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Combating stereotype threat: The effect of self-affirmation on women's intellectual performance

Two studies examined the consequences of self-affirmation on women operating under stereotype threat. In Experiment 1, male and female undergraduates who had a history of strong math performance completed a challenging math test. Before doing so, students were told that the test was being administered to give the researchers a sense of "people's impressions of the problems" (control) or that the test measured "math and reasoning abilities" (stereotype threat for women). An additional condition allowed some women who had been exposed to stereotype threat to affirm an important characteristic they possessed by writing about a time that it had been important to them. Men's math performance was not affected by the stereotype threat manipulation, but women's performance was worse in the stereotype threat condition compared with the control condition. However, women who had self-affirmed under stereotype threat performed as well as women in the control condition. In Experiment 2, male and female undergraduates were asked to complete a task involving spatial rotation after informing them that stereotypes suggest that women "have more trouble with spatial rotation tasks." Half the students were given a self-affirmation task. Performance of men on the task was unaffected by the self-affirmation manipulation, however women performed more poorly than men without affirmation, but performed equally well after they were allowed to self-affirm. These findings show that self-affirmation can reduce the debilitating effects that typically arise from stereotype threat.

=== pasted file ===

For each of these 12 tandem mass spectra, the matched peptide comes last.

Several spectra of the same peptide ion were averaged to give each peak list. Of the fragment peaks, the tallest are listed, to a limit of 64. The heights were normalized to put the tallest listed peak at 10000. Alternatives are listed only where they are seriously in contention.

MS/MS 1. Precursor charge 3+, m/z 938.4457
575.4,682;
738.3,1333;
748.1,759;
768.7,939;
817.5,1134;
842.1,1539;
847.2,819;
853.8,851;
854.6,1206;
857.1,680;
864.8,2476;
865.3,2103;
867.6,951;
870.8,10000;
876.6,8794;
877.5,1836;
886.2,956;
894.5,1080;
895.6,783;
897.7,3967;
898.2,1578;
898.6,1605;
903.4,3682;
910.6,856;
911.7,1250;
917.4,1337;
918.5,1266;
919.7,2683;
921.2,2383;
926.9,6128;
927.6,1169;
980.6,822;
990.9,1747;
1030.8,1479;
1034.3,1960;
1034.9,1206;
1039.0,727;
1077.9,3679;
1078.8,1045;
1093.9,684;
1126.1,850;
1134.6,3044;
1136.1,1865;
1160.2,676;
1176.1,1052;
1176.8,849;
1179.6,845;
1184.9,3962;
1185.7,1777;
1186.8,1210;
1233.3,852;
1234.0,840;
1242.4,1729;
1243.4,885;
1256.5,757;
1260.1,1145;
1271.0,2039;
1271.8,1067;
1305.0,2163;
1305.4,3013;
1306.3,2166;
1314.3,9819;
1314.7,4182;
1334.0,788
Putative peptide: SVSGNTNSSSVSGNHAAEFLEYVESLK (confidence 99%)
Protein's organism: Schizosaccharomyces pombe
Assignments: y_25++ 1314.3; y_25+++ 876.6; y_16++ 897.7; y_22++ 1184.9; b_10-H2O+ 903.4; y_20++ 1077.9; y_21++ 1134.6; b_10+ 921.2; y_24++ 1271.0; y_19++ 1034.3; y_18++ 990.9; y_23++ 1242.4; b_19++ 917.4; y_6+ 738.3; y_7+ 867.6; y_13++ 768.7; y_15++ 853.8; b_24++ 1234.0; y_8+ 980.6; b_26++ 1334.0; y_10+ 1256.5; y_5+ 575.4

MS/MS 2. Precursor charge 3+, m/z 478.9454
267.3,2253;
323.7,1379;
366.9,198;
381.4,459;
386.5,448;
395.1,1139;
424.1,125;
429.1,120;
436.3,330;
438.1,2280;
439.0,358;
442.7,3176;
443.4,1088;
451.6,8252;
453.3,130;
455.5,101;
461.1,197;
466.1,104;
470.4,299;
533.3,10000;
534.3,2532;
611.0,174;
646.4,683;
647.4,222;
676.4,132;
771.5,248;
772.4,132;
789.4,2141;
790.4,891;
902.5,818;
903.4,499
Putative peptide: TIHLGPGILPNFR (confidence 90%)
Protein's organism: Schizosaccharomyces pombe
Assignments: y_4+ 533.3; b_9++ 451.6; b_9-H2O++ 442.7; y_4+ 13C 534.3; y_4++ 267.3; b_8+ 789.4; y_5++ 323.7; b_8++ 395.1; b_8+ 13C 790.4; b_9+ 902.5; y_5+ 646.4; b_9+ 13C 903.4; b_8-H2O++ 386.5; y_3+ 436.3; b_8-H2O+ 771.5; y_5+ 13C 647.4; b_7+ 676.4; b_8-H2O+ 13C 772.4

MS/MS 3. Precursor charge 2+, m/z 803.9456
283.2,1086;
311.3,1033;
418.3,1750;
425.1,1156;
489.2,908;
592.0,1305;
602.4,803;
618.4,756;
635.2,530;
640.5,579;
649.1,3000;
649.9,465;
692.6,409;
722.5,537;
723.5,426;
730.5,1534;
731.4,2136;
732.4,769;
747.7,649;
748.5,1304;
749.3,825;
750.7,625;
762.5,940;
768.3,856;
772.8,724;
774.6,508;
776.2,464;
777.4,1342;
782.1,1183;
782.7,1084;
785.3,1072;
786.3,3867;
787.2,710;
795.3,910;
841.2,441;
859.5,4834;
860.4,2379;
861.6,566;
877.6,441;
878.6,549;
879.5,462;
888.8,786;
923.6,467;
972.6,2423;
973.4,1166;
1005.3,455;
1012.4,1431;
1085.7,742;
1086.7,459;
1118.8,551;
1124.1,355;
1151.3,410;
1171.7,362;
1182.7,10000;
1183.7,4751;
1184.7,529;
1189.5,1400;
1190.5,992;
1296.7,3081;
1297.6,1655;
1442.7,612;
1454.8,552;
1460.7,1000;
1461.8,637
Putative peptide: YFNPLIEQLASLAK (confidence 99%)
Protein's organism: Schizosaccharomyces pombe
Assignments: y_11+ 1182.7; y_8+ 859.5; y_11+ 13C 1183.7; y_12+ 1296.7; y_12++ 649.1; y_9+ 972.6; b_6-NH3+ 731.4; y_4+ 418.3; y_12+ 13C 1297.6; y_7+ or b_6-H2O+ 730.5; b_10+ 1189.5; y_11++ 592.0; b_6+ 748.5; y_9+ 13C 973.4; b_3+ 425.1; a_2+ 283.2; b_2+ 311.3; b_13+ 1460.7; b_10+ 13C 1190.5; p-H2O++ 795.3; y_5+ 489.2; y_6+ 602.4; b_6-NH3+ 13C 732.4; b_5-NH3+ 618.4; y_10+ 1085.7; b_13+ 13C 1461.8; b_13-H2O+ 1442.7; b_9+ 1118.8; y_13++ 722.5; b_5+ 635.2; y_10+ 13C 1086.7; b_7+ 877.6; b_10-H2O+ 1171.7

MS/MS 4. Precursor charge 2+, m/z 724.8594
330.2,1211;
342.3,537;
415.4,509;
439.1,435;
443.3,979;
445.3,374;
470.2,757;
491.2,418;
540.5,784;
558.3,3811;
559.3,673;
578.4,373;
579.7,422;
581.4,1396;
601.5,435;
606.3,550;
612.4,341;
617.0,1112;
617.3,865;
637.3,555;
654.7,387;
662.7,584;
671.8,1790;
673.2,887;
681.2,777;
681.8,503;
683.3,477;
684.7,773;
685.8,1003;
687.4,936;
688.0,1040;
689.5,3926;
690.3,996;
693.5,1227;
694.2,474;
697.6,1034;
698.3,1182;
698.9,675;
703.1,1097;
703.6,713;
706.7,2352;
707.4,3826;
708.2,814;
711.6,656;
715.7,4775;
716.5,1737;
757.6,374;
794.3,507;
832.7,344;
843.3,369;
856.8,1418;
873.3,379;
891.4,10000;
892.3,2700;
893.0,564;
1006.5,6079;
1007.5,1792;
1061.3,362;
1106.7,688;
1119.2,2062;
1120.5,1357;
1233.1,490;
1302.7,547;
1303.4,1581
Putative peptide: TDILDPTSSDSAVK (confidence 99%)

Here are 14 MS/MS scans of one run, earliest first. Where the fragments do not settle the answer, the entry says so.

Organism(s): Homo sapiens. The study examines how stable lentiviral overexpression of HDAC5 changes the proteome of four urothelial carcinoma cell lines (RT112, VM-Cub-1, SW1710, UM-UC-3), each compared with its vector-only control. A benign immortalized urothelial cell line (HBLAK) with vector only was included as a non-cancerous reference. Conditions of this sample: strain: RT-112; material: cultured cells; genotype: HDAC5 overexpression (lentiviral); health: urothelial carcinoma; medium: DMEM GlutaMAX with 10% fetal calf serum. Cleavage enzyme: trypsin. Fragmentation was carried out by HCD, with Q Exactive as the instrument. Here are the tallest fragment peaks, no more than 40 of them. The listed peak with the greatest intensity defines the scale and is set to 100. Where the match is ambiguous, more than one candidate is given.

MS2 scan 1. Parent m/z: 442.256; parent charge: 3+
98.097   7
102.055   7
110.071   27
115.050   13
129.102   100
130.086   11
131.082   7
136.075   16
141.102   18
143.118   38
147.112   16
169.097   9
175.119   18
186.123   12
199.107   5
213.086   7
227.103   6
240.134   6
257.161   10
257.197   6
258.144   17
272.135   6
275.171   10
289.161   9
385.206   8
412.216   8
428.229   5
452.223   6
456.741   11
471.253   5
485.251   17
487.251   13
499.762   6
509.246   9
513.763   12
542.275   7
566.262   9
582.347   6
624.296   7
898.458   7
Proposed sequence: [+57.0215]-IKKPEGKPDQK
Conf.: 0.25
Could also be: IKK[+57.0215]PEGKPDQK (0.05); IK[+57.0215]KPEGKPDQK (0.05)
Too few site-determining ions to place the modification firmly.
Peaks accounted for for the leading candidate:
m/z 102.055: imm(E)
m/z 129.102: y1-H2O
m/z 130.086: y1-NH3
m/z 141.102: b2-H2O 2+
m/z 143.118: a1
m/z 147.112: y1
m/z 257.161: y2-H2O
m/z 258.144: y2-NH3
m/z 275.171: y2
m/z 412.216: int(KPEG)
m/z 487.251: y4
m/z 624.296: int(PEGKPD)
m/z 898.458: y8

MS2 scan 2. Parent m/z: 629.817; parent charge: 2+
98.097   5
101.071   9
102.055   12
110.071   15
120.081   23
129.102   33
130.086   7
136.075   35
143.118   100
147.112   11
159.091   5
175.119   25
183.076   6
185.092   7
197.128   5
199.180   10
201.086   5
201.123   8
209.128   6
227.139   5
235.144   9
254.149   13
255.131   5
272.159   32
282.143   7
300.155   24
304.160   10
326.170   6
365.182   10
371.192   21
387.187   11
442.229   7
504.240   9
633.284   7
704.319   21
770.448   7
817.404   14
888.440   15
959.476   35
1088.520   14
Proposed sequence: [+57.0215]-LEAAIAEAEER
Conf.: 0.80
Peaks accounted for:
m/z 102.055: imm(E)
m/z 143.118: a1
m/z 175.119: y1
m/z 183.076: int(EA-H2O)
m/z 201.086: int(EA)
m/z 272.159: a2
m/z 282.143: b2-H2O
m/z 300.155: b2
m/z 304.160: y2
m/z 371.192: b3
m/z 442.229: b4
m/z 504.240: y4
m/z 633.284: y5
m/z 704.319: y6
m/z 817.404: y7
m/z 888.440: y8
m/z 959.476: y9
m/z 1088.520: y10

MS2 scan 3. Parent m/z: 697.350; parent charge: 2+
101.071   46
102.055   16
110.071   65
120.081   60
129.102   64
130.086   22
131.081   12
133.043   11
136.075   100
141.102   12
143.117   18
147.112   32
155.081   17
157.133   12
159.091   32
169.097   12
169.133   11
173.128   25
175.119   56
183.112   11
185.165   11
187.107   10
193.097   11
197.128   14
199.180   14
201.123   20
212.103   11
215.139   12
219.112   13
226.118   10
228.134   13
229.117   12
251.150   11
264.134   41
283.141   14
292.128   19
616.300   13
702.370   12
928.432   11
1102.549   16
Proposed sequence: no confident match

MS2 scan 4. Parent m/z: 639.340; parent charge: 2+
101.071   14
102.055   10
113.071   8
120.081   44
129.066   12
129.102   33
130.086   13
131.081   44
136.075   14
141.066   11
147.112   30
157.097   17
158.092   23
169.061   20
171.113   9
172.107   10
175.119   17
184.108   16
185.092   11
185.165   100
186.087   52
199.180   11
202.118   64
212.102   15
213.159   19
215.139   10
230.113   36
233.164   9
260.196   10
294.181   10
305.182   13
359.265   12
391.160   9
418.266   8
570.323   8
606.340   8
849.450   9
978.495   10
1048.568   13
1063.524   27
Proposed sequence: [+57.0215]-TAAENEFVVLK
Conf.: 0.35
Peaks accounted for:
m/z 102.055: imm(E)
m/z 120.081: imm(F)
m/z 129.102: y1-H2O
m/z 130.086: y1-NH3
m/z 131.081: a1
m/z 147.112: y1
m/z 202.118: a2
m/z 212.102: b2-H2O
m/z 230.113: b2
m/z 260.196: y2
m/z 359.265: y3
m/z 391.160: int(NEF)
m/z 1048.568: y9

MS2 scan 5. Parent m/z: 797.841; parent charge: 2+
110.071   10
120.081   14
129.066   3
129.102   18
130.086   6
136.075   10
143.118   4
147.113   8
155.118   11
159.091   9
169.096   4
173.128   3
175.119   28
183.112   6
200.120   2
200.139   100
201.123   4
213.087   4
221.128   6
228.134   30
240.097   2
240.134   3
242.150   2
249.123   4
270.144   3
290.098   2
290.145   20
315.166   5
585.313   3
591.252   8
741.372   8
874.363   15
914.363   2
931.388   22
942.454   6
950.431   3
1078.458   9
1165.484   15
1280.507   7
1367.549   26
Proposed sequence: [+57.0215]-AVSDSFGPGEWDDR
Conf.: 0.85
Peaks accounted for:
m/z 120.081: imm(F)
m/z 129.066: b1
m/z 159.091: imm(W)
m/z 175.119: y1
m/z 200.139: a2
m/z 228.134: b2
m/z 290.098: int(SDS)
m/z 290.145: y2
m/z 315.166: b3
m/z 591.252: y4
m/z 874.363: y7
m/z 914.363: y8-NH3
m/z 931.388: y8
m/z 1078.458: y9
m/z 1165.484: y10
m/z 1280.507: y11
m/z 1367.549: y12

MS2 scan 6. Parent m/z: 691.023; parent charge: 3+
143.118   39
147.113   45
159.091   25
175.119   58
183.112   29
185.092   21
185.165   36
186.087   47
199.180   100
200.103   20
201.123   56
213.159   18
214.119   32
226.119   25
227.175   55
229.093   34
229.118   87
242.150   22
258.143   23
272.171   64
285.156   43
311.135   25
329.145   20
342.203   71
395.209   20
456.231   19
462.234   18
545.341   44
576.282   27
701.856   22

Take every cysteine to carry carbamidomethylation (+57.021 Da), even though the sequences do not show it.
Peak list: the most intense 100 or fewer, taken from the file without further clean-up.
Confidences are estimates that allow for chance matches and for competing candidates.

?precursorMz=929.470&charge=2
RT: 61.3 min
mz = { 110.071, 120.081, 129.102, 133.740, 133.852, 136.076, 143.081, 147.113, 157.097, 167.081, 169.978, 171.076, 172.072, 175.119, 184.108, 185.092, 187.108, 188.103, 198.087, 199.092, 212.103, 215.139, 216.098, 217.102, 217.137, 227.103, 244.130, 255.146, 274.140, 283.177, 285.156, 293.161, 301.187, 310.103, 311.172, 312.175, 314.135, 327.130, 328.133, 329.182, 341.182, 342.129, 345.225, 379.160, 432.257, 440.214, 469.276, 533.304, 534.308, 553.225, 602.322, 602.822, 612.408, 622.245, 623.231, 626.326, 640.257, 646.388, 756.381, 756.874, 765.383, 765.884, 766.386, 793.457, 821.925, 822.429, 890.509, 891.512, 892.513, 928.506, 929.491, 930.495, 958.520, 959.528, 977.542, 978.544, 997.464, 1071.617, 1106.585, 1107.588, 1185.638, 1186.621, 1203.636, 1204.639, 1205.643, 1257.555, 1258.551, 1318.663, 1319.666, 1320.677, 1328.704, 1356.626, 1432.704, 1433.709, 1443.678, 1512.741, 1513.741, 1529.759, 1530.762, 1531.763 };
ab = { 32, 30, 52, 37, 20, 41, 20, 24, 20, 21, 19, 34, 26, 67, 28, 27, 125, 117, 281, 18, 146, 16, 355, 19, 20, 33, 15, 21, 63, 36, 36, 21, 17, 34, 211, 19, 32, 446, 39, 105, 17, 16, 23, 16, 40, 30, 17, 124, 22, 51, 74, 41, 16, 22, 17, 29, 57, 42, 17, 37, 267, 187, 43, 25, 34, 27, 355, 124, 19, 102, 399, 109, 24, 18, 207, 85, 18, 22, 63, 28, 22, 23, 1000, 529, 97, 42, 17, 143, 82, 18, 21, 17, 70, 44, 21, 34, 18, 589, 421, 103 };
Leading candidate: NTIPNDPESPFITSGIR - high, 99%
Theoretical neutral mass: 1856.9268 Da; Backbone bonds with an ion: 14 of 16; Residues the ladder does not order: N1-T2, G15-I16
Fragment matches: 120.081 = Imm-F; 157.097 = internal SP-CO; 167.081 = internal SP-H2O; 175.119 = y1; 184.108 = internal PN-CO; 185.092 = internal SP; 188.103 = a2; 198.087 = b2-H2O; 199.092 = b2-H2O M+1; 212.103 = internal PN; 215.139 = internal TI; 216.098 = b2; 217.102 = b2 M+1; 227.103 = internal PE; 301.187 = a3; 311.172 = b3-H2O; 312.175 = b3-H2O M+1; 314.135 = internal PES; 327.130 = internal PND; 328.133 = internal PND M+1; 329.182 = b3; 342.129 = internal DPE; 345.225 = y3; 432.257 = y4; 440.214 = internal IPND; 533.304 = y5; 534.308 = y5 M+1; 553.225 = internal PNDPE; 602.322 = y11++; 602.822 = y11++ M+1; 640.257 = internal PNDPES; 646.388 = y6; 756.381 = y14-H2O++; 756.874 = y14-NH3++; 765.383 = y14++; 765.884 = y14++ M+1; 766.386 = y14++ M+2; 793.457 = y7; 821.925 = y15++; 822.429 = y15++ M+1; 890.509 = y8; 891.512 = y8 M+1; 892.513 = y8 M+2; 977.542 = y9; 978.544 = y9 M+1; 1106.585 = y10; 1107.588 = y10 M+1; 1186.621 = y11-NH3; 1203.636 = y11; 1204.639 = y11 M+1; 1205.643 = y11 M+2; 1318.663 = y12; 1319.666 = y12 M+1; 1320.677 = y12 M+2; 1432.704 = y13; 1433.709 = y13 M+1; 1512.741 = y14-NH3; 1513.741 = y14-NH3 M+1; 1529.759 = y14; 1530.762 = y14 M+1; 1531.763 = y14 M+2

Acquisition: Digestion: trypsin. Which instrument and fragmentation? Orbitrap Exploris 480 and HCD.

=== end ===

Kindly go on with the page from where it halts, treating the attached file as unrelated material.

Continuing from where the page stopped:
Martens, A., Johns, M., Greenberg, J., & Schimel, J. (2006). Combating stereotype threat: The effect of self-affirmation on women's intellectual performance. Journal of Experimental Social Psychology, 42, 236-243.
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